NASCAR is a tough man's game. When you are driving a car in a pack of others cars at speeds upwards of 200 MPH then you have to be tough, because you know there is always that chance that you will hurt yourself in a wreck. As long as NASCAR has been a racing organization, there have been injuries to its star drivers. Most recently 2002 & 2005 NASCAR Winston/Nextel Cup champion Tony Stewart wrecked hard into the wall at Lowe's Motor Speedway in Charlotte, North Carolina. The wrecked fractured the tip of Stewart's shoulder blade forcing him to let way to a substitute driver the following week at Dover.
Because of a NASCAR rule drivers are given full points for starting a race, even if they give way to a substitute driver. Meaning that a NASCAR driver can take the green flag to start the race, complete one lap, give way to a substitute driver, and still receive all the points for wherever the substitute drivers finishes. One of the leading debates between NASCAR fans is whether or not the process of receiving full points for giving way to a substitute driver is right or wrong.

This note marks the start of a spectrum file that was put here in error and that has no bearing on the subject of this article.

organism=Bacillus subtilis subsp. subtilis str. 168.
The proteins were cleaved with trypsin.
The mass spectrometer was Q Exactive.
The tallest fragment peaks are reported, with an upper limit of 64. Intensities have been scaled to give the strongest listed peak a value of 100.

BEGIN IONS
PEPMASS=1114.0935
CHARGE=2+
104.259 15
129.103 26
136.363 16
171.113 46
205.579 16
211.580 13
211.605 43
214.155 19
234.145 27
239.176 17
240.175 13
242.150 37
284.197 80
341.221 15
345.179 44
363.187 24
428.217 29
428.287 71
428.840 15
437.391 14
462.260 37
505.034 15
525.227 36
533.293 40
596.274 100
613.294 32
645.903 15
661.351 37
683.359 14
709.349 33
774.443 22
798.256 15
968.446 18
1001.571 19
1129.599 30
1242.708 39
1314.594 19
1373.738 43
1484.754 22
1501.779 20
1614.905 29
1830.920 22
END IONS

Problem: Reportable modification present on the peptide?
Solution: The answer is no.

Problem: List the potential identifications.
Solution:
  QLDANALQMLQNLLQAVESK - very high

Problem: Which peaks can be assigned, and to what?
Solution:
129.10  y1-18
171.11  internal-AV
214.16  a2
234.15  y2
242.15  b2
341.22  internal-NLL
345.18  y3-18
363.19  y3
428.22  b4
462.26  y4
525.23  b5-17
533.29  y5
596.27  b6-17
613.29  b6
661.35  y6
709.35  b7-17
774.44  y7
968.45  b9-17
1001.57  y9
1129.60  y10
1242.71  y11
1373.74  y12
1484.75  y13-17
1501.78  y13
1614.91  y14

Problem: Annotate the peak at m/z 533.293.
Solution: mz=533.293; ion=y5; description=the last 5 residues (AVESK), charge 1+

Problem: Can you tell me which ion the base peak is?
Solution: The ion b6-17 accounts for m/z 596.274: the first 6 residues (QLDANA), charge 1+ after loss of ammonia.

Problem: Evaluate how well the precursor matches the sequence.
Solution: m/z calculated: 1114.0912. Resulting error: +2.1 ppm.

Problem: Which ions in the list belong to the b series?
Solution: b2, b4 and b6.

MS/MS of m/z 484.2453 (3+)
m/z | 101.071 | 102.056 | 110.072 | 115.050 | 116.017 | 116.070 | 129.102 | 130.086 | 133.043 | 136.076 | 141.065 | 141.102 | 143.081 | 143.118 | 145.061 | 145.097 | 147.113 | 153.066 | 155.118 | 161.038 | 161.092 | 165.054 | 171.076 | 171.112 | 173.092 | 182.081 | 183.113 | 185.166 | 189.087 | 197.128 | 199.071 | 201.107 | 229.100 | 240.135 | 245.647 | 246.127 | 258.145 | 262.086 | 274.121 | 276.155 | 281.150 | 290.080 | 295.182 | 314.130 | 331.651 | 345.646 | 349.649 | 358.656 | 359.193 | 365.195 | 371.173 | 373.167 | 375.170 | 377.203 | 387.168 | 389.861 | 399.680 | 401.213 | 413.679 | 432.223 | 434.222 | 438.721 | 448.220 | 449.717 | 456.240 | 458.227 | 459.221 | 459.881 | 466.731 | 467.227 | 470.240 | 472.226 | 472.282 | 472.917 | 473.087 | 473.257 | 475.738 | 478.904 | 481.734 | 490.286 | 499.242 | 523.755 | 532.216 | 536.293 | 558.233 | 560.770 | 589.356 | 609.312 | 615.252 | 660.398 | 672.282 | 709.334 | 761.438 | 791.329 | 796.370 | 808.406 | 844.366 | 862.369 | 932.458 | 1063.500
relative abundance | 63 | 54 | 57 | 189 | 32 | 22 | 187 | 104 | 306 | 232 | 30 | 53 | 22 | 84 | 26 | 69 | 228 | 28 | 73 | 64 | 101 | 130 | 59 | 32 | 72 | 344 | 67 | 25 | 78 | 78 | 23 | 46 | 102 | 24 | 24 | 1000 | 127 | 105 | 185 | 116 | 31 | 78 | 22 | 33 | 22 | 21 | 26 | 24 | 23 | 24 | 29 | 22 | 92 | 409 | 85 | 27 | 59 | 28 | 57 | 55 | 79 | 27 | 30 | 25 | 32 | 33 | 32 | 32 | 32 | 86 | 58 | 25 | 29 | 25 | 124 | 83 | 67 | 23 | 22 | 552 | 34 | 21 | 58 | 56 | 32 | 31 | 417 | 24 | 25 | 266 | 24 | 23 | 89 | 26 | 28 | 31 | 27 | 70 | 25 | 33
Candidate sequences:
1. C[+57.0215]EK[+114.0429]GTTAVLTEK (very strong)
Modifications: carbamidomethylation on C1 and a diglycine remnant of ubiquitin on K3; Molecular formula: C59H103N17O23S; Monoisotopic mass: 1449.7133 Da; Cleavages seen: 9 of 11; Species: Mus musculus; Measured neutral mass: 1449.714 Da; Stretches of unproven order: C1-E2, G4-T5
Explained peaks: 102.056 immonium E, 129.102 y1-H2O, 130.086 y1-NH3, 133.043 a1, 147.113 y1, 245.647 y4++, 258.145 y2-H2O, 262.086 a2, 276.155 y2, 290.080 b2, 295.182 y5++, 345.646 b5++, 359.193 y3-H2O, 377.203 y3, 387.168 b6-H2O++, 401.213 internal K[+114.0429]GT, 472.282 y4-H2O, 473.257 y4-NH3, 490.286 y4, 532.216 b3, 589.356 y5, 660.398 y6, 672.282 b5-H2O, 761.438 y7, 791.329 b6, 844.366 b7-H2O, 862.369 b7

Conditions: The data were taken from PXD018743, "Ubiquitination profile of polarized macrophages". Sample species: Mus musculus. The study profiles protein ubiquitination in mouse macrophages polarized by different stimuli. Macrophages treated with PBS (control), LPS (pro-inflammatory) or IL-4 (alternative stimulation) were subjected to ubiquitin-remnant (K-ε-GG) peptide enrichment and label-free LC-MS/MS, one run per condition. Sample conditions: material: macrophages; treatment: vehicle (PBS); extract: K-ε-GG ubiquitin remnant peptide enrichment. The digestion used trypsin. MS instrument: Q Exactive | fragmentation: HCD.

NASCAR drivers should be rewarded for their toughness, and drivers that do not have the toughness to complete a race due to injury should not receive maximum points for giving way to substitute drivers. In the late 1980s Ricky Rudd was in a fairly severe accident that left both of his eyes swollen shut. Rudd didn't give way to a substitute driver the next race despite the fact that his eyes were severely swollen. Rudd did the unthinkable. He duct taped his eyes open so he could complete the entire race, and not only did Rudd complete the entire race, he ended up in Victory Lane.
In the 1970s Richard Petty ran a good portion of the season with a broken vertebra. Petty did not notify anybody of the injury for fear that they would not let him complete the season. Later news came out that Petty had run with a broken vertebra and could have possibly died had an on-track incident involving him occurred.
These drivers were able to tough out there injuries, however, some drivers are psychically incapable of doing such things. If a driver cannot run the entire race due to injury than giving way to a substitute driver is a reasonable idea, so that the owner can still receive valuable owner's points. However, it is not reasonable that a driver who gives way to a substitute driver gets to earn full points. NASCAR needs to seriously look into changing this rule as it remains one of the strangest rules in all of sports.
By: Julian Spivey